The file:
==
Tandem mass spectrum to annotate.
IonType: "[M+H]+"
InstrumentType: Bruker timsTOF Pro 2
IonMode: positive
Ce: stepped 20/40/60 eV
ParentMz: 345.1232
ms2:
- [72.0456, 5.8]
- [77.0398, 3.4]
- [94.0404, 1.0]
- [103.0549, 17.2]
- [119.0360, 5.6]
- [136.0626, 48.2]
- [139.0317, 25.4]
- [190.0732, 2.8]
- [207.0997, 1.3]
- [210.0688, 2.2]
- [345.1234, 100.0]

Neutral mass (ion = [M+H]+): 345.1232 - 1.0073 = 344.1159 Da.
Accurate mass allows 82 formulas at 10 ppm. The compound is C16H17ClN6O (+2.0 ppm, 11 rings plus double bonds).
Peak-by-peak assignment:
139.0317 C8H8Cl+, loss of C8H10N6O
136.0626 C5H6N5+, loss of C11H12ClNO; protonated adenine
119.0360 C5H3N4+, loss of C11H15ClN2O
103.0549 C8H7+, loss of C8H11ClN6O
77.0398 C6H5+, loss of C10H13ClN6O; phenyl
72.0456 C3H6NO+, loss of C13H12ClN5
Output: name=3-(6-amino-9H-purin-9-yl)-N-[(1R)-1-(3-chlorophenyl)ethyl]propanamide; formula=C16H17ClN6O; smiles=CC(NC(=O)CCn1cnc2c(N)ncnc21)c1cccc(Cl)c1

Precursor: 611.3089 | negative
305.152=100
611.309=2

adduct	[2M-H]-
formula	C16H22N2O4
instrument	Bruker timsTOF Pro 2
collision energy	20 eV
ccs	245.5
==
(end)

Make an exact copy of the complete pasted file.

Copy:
Tandem mass spectrum to annotate.
IonType: "[M+H]+"
InstrumentType: Bruker timsTOF Pro 2
IonMode: positive
Ce: stepped 20/40/60 eV
ParentMz: 345.1232
ms2:
- [72.0456, 5.8]
- [77.0398, 3.4]
- [94.0404, 1.0]
- [103.0549, 17.2]
- [119.0360, 5.6]
- [136.0626, 48.2]
- [139.0317, 25.4]
- [190.0732, 2.8]
- [207.0997, 1.3]
- [210.0688, 2.2]
- [345.1234, 100.0]

Neutral mass (ion = [M+H]+): 345.1232 - 1.0073 = 344.1159 Da.
Accurate mass allows 82 formulas at 10 ppm. The compound is C16H17ClN6O (+2.0 ppm, 11 rings plus double bonds).
Peak-by-peak assignment:
139.0317 C8H8Cl+, loss of C8H10N6O
136.0626 C5H6N5+, loss of C11H12ClNO; protonated adenine
119.0360 C5H3N4+, loss of C11H15ClN2O
103.0549 C8H7+, loss of C8H11ClN6O
77.0398 C6H5+, loss of C10H13ClN6O; phenyl
72.0456 C3H6NO+, loss of C13H12ClN5
Output: name=3-(6-amino-9H-purin-9-yl)-N-[(1R)-1-(3-chlorophenyl)ethyl]propanamide; formula=C16H17ClN6O; smiles=CC(NC(=O)CCn1cnc2c(N)ncnc21)c1cccc(Cl)c1

Precursor: 611.3089 | negative
305.152=100
611.309=2

adduct	[2M-H]-
formula	C16H22N2O4
instrument	Bruker timsTOF Pro 2
collision energy	20 eV
ccs	245.5